How many of you are familiar with this movement? I first became aware of it almost ten years ago. It’s a way to encourage reading while recycling books that you have finished reading. Anyone can erect a little library on their property by becoming a steward, building the library and registering it at the organization’s site. There are little free libraries all over the place. Check out the organization’s website, which has a map showing the locations of these tiny structures.
On a recent walk through my neighborhood I discovered that a neighbor had installed a little free library in her yard. What a surprise and delight! Inside I found a beautiful book of photographs that looked very promising as a source of inspiration.
Maxwell MacKenzie is an American photographer born in Fergus Falls, MN. who specializes in architectural photography. This book includes some wonderful images of abandoned structures on the Northern Great Plains which he captured between 1996 and 1999. They were built by settlers, farmers and pioneers who abandoned them, generally due to experiencing some kind of hardship. I found the images to be haunting. I began to imagine the people of the past who had lived and died there. And so I began sketching from the photographs, with an idea about recreating some of these ghosts. Here is my first sketch, of an old one-room schoolhouse. It is almost finished.
This exercise is a good way to take a break from fiber arts, while continuing to develop my skills with pen and ink.
As much as I enjoyed our little trip to visit family, it’s nice to be back into my routine. Just as an aside, the faux suede baby booties, while slightly too big, were well accepted by little L. In the meantime, she had also acquired two other items of footwear – a pair of sneakers and a pair of snow boots. She did a brief baby runway show, modeling all of the above. It was so funny to watch her toddle around the house awkwardly, although looking quite pleased with herself and her ability to work the crowd.
Back at home, I have picked up where I left off on various fiber projects.
First of all, I’m knitting a birthday surprise for my daughter. (A big clue to the surprise is found in the sketch above.)
Secondly, I’ve resumed efforts toward making the Arches quilt. It’s amazing how just writing down the next steps motivated me to work. I have finished drawing the full-size patterns for each block. And by completing this step, I have been able to determine exactly how may squares of each color will be required. Over the past two days I have been painting the background fabric. I chose to paint the background squares on a gray fabric, in order to keep the background looking like the night sky.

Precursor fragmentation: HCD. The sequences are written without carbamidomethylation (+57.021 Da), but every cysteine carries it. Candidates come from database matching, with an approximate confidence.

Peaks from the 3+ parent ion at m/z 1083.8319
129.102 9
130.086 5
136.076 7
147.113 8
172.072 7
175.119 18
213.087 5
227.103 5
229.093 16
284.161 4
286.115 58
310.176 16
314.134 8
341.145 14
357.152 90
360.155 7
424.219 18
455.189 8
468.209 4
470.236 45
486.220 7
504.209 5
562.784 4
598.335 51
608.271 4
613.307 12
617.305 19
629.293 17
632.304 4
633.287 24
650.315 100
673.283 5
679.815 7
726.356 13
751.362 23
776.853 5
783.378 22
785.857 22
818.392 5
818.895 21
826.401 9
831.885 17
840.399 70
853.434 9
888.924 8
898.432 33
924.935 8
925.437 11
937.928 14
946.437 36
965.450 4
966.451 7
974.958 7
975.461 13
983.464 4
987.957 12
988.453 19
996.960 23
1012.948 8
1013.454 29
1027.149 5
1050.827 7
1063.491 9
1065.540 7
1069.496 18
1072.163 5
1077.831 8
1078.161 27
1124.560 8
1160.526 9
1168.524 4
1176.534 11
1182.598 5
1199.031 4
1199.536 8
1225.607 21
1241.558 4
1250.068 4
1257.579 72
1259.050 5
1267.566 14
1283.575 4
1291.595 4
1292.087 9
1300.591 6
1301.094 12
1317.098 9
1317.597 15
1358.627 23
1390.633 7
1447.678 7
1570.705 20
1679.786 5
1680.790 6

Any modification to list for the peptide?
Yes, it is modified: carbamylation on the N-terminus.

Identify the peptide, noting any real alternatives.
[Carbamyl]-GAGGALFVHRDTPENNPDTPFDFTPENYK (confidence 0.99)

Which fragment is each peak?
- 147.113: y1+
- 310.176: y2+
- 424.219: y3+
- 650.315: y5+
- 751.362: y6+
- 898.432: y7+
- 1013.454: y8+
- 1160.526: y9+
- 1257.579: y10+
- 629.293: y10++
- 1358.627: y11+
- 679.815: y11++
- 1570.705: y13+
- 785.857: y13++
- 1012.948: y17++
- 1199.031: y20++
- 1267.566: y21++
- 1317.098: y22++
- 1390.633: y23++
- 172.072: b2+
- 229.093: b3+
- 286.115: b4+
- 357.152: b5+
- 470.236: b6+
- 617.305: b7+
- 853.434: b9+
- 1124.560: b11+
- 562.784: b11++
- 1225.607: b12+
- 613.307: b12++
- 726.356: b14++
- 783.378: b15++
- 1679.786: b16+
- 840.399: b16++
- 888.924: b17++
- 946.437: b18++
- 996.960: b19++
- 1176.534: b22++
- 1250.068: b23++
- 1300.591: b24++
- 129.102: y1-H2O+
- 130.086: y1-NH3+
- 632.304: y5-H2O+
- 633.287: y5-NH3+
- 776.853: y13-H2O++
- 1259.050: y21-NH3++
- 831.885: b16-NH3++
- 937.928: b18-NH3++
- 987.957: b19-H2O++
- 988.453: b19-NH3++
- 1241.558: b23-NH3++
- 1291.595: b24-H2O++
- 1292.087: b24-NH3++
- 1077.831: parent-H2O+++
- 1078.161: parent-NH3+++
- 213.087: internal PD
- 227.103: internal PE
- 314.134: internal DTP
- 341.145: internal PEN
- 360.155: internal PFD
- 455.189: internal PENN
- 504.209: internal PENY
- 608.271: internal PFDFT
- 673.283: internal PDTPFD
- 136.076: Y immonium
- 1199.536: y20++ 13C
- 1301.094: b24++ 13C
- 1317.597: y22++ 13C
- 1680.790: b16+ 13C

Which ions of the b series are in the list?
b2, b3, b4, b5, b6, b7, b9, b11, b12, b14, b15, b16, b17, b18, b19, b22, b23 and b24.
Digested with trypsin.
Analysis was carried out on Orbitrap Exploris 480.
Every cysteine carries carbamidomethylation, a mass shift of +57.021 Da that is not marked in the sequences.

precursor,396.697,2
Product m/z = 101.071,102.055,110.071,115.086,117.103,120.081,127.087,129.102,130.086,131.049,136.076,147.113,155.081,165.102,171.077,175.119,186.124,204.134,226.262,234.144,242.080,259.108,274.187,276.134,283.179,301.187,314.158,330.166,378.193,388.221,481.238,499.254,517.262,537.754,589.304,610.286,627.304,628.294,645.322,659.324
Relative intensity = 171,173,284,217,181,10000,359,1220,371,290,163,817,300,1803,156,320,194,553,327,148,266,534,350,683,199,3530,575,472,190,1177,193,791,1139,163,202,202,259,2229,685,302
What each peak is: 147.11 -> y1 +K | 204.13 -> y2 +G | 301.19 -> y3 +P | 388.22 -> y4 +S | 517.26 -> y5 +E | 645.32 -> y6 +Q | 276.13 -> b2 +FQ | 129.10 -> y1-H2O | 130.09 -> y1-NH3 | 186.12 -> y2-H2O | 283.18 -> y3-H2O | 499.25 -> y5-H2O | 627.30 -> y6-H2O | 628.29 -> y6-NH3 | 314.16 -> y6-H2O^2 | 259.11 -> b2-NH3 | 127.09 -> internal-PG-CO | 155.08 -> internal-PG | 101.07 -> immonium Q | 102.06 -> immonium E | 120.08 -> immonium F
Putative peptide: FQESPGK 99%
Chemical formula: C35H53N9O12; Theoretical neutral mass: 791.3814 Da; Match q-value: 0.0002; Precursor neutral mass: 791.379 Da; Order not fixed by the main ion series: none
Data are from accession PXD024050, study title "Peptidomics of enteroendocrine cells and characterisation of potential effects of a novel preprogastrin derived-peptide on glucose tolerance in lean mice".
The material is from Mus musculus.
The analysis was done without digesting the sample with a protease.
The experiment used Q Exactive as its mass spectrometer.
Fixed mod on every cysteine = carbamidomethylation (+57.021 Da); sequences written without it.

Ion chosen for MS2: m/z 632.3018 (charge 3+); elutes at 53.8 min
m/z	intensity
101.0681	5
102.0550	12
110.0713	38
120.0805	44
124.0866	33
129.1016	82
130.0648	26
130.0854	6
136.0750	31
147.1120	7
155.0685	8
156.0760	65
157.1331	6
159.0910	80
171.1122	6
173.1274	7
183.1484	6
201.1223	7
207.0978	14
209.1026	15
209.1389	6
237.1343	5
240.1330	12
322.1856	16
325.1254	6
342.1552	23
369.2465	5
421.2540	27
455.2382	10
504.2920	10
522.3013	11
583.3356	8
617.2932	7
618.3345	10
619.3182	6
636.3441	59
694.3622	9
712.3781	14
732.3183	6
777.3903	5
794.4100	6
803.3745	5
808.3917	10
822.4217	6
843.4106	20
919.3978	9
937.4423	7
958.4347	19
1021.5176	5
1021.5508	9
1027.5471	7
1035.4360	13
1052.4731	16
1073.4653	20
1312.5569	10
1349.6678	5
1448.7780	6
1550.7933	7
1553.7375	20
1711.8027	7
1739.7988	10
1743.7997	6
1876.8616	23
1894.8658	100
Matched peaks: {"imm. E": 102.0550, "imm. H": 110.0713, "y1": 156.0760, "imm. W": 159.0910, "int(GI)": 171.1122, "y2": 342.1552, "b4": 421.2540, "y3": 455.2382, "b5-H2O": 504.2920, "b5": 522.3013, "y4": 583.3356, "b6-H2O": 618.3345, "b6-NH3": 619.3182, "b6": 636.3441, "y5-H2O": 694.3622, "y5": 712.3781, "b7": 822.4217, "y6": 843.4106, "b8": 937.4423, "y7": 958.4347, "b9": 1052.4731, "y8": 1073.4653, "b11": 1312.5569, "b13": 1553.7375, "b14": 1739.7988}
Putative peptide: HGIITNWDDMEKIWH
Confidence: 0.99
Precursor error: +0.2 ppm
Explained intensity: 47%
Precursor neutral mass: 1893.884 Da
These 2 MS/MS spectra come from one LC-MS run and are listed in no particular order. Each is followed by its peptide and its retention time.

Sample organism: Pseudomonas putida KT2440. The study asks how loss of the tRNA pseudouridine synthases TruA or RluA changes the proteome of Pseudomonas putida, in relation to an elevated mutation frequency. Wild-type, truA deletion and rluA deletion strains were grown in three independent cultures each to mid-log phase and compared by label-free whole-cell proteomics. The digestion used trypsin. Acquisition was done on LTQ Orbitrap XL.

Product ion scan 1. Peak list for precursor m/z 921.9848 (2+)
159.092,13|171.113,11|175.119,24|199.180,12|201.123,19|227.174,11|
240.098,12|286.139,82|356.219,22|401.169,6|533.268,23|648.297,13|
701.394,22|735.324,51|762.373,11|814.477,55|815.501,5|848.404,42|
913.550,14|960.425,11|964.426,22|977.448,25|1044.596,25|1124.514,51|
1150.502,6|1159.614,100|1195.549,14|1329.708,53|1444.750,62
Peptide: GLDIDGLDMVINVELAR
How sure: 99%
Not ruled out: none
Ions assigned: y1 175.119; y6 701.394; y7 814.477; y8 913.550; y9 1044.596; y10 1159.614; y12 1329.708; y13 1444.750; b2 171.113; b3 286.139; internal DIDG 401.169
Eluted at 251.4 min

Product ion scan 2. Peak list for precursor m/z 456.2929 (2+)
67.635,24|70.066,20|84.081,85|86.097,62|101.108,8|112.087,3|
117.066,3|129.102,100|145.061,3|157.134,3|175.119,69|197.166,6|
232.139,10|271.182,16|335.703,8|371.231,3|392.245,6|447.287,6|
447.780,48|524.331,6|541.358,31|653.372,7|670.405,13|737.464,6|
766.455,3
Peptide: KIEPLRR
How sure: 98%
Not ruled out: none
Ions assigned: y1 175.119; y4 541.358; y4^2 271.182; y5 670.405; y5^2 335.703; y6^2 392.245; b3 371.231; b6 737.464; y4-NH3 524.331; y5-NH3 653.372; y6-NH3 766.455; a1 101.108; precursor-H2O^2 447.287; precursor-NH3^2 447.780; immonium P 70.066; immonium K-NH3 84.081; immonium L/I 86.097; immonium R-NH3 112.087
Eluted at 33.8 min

Here is the final result of my O’Keefe inspired fiber object. I have to say, it only partially matches my vision for the piece. Something happened between the sketch, the painting and the embroidery. Take a look:
Here is my original sketch for a moonflower. I was very happy with this effort:
Here is the flower after roughing in the design with fabric paint.
Even though I am not experienced in painting, I was fairly happy with this result. So I guess the only part of the effort that disappointed me was the embroidery.
Dear friends, what do you think? Do you have any recommendations for me that could improve my final result? I am eager to learn.
My fiber efforts have been rather uninspired over the last two days, so no new posts. Then I picked up this book written by Georgia O’Keefe. It is an autobiography told in her own words and in beautifully reproduced images of her paintings. It got my creative thoughts moving again.
While she spent most of her life living in and painting the American Southwest, in the early stages of her career O’Keefe was best known for her large-scale paintings of flowers. Here is what she has to say about these works:
Nobody sees a flower – really – it is so small – we haven’t time – and to see takes time, like to have a friend takes time. If I could paint the flower exactly as I see it no one would see what I see because I would paint it small like the flower is small. So I said to myself – I’ll paint what I see – what the flower is to me but I’ll paint is big and they will be surprised into taking time to look at it.
Exhibition catalog, An American Place, 1939
So I decided to create a fiber flower, because I want to look closely at a flower. I chose to make a Moonflower, partly because of its star-like shape, and partly because I don’t see them growing around here. When I lived in Texas, I grew some moonflowers. It was way too hot to enjoy the garden during the day. Instead I sat outside at dusk, when I could watch the moonflowers swirl open.
Here is a pencil sketch I made of my moonflower:
I plan to use white poplin for the flower, with fabric paint on the shaded areas and embroidery on the bright areas. Here are some green fabrics I have chosen for the background and the flower shape I will cut from the white poplin.
The next steps are to piece together and sew the background.